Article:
IPC Learning Goals

IPC Learning Goals

The Learning Goals are the foundation on which the International Primary Curriculum is built.

At the very heart of the IPC is a clarity about what children should learn. There are learning goals, or standards, for all of the subjects of the primary curriculum. There are learning goals for children’s personal development, and, uniquely, there are learning goals for the development of children’s international mindedness and international learning. The IPC provides learning goals for every subject of the primary curriculum, and are defined for each age phase: Milepost 1 (ages 5-7 years), Milepost 2 (ages 7-9 years) and Milepost 3 (ages 9-12 years).

The Subject Goals

The subject goals cover the knowledge (the facts and information children might learn), the skills (those practical abilities children need to be able to do) and the understandings (the deeper awareness of key concepts which develops over time). There are subject Learning Goals for Language Arts, Mathematics, Science, ICT & Computing, Technology, History, Geography, Music, Physical Education, Art and Society. Our online Route Planner tool (available to all member schools) helps teachers to plan which IPC units they would like to teach (and children would love to learn), and track coverage of the learning goals in each subject within the units to ensure a broad and balanced curriculum.

Some examples of IPC subject goals are:

Language Arts Learning Goals (Milepost 1)

  • Know the basic structure elements of word structure
  • Be able to recognise and use nouns, verbs, adjectives and adverbs

History Learning Goals (Milepost 2)

  • Know about the main events, dates and characteristics of the past societies they have studied
  • Be able to gather information from simple sources
  • Understand that the past can be considered in terms of different time periods

ICT and Computing Learning Goals (Milepost 3)

  • Know that the study of ICT and computing is concerned with applying technology to gather, use and exchange information safely and create, design and publish appropriate content.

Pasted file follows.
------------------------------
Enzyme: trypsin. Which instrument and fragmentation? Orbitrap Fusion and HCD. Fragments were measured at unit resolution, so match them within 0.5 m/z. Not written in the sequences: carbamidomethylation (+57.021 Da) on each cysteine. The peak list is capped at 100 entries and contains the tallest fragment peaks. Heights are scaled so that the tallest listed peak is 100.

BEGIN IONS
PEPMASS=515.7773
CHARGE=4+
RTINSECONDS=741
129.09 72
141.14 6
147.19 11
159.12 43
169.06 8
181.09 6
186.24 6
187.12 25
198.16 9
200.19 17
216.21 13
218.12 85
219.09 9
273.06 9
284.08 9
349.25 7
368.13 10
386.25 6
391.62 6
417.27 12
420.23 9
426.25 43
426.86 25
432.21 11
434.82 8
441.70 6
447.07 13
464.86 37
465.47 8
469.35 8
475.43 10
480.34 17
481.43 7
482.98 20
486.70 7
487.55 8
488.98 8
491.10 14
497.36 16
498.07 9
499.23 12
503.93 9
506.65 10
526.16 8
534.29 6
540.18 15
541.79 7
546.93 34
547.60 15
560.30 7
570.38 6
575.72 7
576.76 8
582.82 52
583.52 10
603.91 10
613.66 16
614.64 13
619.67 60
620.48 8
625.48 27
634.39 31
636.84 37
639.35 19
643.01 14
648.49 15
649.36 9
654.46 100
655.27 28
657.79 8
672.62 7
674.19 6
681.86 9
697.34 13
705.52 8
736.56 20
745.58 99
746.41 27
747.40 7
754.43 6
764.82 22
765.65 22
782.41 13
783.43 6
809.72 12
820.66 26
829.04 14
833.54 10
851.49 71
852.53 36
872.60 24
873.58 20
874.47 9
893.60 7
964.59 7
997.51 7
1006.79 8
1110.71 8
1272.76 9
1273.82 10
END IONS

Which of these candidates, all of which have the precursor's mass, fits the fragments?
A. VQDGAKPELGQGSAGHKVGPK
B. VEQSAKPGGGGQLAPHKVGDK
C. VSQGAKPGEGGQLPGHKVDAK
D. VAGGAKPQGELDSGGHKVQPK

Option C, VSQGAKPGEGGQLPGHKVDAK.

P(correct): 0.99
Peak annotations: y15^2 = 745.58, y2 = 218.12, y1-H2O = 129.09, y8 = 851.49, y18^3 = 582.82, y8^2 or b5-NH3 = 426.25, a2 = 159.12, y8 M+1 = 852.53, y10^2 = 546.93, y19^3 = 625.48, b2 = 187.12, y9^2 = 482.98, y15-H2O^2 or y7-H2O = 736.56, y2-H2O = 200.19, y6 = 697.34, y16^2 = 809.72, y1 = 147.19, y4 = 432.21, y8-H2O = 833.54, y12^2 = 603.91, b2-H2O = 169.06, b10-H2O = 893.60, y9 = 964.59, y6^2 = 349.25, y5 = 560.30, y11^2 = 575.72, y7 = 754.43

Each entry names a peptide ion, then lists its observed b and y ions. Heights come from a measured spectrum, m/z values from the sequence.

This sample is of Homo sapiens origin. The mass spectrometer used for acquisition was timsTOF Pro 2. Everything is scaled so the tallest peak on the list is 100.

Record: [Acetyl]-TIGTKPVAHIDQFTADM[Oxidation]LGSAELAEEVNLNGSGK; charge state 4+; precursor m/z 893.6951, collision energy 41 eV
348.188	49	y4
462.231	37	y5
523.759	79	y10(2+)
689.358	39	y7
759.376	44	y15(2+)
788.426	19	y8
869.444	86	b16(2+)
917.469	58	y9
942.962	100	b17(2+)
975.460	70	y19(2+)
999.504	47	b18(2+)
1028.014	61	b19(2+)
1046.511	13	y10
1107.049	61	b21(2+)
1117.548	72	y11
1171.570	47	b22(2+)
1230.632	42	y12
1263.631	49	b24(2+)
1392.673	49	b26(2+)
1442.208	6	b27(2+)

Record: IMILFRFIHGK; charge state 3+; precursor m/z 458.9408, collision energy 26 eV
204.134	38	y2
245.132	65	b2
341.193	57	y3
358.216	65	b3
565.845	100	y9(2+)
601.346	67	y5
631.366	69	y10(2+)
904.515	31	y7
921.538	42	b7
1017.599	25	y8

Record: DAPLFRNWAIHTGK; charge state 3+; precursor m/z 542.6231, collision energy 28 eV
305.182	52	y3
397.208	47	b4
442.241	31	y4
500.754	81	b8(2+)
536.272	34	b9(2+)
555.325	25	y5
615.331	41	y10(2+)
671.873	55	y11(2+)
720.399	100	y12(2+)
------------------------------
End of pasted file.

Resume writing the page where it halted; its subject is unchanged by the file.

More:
• Be able to design and write programs to accomplish specific goals, working with sequence, selection and repetition to control events
  • Understand that all aspects of ICT and computing need to be used safely, respectfully and responsibly, recognizing unacceptable behaviour and reporting concerns.

The Personal Goals

The IPC Personal Goals underpin those individual qualities and learning dispositions we believe children will find essential in the 21st century. They help to develop those qualities that will enable children to be at ease with the continually changing context of their lives. Opportunities to experience and practice these are built into the learning tasks within each unit of work, and referenced at the end of every task to signpost opportunities for teachers to further develop them. There are 8 IPC Personal Goals - enquiry, resilience, morality, communication, thoughtfulness, cooperation, respect and adaptability.

As an example of some of the IPC Learning Goals for Adaptability, children, through their study of the IPC will learn to:

  • Know about a range of views, cultures and traditions
  • Be able to consider and respect the views, cultures and traditions of other people
  • Be able to cope with unfamiliar situations
  • Be able to approach tasks with confidence
  • Be able to suggest and explore new roles, ideas, and strategies
  • Be able to move between conventional and more fluid forms of thinking
  • Be able to be at ease with themselves in a variety of situations

The International Learning Goals

The IPC is unique in defining International Learning Goals that help young children begin the move towards an increasingly sophisticated national, international, global and intercultural perspective and develop a sense of ‘international mindedness’. Each IPC unit has embedded within it, across the different subjects, learning-focused activities that help children start developing a global awareness and gain an increasing sense of themselves, their community and the world around them, as well as inspiring positive action and engagement with global issues. In addition to this, each thematic IPC unit of work includes specific tasks related to International as a subject in its own right.

An example of some of the International Learning Goals at Milepost 3:

  • Know about the key features related to the lives of people in their home country and, where appropriate, their parents’ home countries
  • Be able to explain how the lives of people in one country or group are affected by the activities of other countries or groups
  • Understand that there is value both in the similarities and the differences between different countries

The philosophy of ‘independence and interdependence’ runs throughout the IPC.